Start from the premise that we all want the world to be a better place. We want equity, justice, prosperity, security, etc. for everyone. Should we pursue those goals through our purchasing decisions?
Some Mormons view “responsible” consumption as a necessary concomitant to a spiritual life. This felt obligation might manifest itself in myriad ways. Consider choices about food: buying organic fruit and vegetables; educating oneself on the manufacturing practices that created a certain product (e.g., “The Dark Side of Chocolate“); or shopping at co-ops or farmers’ markets. Even if such notions of “responsibility” appeal to you, the informational barriers to implementing this sort of strategy are substantial. Plus, it’s usually more expensive. And it may not be a very effective way to change the world.
Here is a simpler strategy for changing the world through charity: shop for the “best” deal you can find, considering all of the relevant tradeoffs in search costs and personal preferences but leaving notions of social responsibility to the side. Then make donations, including the money that you saved by not shopping “responsibly,” to a trusted charity.
In most instances, I follow the second strategy, and my guess is that it is just as likely as the first to change the world for the better, at least in the sense of transferring resources to those who most need them. On the other hand, I have sometimes wondered whether I am missing out on an opportunity for spiritual growth by being more concerned about the way my vegetables are grown or my beef is produced.
At my food co-op, I find better prices on the products I want for health reasons — whole grain pasta, low-preservative dried fruit, peanut butter without shortening in it, 100% juice drinks for my kids’ lunches — than I would find at the grocery store. I buy in bulk and use my purchases for food storage. The co-op has a small profit margin which is donated to charity. And it’s much more fun and socially beneficial for me than shopping at a big box. (But I do that sometimes, too. Target just has *such* fabulous Christmas decorations.)
And I would love to meet someone who actually keeps the amount they save by shopping for discounts and uses it for a defined purpose. It’s hard for me to imagine comparing prices and donating the few cents’ difference to the PEF or Humanitarian Fund, for example. I just don’t keep track that closely. We just try to stick to our budget and donate a set amount each month as part of that.
Just a note, the really good chocolates don’t use beans from the controversial areas. Not necessarily primarily for ethical reasons. Just that the beans aren’t nearly as good. But if you buy high quality chocolate you’ll almost always end up avoiding the problems.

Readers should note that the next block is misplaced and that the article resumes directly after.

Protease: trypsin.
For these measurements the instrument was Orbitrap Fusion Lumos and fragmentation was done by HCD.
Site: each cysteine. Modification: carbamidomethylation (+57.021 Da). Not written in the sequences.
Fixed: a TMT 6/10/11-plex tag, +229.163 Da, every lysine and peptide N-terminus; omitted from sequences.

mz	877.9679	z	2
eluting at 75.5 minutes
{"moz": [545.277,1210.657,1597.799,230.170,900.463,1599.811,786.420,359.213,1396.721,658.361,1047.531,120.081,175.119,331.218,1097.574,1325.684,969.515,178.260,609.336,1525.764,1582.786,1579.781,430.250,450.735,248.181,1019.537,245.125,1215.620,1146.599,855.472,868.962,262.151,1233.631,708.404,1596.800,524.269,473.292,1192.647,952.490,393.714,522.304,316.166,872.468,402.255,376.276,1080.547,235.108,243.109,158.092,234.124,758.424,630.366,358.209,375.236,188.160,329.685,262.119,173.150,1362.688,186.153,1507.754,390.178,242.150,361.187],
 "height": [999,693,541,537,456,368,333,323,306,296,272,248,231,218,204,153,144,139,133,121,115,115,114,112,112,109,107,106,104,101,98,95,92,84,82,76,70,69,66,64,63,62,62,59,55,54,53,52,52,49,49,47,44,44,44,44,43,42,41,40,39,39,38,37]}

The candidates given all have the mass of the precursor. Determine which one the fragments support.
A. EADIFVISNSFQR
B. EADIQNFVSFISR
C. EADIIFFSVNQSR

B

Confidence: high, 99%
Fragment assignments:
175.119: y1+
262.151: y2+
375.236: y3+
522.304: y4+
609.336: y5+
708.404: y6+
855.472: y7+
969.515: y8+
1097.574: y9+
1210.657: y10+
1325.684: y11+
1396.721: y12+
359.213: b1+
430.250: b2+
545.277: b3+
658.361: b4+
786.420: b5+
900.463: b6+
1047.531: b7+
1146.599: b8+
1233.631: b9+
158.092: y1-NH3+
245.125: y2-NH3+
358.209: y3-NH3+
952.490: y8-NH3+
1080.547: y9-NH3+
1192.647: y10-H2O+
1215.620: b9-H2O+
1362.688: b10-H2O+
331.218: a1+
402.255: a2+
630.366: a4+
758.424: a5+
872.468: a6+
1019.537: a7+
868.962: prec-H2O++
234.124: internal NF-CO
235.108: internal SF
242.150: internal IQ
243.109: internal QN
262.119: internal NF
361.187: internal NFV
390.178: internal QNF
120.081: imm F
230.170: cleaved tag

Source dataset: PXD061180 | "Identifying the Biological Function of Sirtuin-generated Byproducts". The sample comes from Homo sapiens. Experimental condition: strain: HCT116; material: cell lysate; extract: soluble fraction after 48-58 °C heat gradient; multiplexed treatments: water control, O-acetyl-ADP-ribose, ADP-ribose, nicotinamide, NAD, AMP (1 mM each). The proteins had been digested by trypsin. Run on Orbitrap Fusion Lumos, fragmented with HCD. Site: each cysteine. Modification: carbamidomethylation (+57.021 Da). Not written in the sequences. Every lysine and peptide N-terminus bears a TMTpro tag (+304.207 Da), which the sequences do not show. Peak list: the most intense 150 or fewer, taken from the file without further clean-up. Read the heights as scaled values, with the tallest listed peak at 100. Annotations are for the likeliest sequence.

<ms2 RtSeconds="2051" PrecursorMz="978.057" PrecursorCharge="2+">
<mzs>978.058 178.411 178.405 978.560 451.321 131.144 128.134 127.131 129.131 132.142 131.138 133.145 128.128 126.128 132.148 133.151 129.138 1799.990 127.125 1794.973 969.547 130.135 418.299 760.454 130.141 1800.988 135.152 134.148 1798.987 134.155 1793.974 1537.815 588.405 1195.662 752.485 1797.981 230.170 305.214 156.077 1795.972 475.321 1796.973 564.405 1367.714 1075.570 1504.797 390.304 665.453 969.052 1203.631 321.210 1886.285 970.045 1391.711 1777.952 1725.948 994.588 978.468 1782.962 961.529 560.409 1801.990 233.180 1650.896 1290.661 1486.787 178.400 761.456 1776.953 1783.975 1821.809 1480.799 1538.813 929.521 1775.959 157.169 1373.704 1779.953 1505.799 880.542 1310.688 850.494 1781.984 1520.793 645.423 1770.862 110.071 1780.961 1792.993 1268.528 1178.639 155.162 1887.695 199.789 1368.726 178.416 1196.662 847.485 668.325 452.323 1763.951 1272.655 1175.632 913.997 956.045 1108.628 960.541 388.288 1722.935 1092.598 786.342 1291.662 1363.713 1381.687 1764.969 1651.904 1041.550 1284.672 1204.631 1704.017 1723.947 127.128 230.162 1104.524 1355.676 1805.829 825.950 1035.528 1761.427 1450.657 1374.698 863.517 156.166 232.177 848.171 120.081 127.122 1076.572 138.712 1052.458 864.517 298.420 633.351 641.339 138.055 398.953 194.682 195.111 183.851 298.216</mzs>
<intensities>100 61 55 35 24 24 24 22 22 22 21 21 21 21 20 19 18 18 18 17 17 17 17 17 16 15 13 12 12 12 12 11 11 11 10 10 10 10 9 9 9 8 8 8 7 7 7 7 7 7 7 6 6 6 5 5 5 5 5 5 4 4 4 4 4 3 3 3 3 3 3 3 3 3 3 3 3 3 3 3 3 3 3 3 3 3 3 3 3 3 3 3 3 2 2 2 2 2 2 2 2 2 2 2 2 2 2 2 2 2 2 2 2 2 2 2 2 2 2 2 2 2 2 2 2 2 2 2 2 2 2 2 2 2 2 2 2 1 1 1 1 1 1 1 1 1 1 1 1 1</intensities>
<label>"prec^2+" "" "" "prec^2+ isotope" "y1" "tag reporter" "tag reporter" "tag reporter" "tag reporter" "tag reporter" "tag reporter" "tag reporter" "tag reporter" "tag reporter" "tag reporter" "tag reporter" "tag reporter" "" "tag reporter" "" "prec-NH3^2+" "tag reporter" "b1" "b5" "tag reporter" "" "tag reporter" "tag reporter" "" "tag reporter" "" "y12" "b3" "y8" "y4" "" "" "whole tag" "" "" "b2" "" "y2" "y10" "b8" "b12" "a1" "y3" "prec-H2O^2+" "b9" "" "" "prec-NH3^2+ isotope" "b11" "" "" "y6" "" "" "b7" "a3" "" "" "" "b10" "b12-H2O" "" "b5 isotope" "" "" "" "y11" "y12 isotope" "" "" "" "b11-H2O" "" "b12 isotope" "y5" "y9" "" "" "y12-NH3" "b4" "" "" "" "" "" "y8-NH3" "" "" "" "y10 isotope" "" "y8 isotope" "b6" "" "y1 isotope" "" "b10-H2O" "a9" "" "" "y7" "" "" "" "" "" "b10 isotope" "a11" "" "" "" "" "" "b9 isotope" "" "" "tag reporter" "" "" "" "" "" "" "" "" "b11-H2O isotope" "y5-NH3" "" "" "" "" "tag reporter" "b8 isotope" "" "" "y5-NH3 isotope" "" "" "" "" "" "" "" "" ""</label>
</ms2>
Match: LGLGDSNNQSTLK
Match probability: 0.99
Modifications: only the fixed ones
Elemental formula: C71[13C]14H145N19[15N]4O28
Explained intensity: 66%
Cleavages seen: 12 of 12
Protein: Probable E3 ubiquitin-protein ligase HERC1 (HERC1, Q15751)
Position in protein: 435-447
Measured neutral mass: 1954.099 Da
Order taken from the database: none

You really follow the second strategy? How do you determine the difference? Do you research the average price of eggs and then buy cheaper eggs and then put the remaining 30 cents into a “charity” account? I’m just not understanding how you are not wasting more time (time is money) on this than necessary.
And if you tell me you get your cheeses on the sale rack at the grocery store your entire argument implodes.
Give Gordon some credit; unless you are equally willing to challenge the Latter-day Prophet who declared that he had a “cigar” fund which he used to buy books. Do you think he comparison shopped cigars and kept actual track of the # of cigars he would have smoked?
I would venture to guess that Gordon is dealing with the market fact that “socially responsible” companies just use the “non-PC” method of product, or whatever else makes the regular produce unacceptable to the self-conscious “elite,” as an excuse to jack up the price and charge a premium far above that necessary to cover the actual cost of changing the business mode to a more PC model; i.e. when you buy free range eggs, you are paying more than the cost of letting chickens roam, etc. You are paying a premium for your “conscience” and maybe that premium would be better spent elsewhere.
I shop at Walmart, so sue me.
The way I see it, I am being budget-conscious, prompted by the fact that significant amounts of my income are earmarked for the Lord, in the form of tithing, plus whatever I give for a generous fast offering, plus whatever I give to needy families when the bishop calls, plus whatever I save for my children’s missions and my own post-retirement mission, etc.
I also think that golf courses are socially irresponsible uses of our land and time. :)
Part of the rationale for the second strategy is that it reduces search costs. Rather than turning every purchase into a search, I just search for a good charity or charities. So the short answer is that I don’t track the money saved (I am not sure how I would do that even if I tried because I don’t look for the socially responsible item at all), but then I make a point of donating an amount that I think is “generous” to charity. If I viewed my purchasing decisions as partly charitable in nature, I would feel less obliged to donate cash.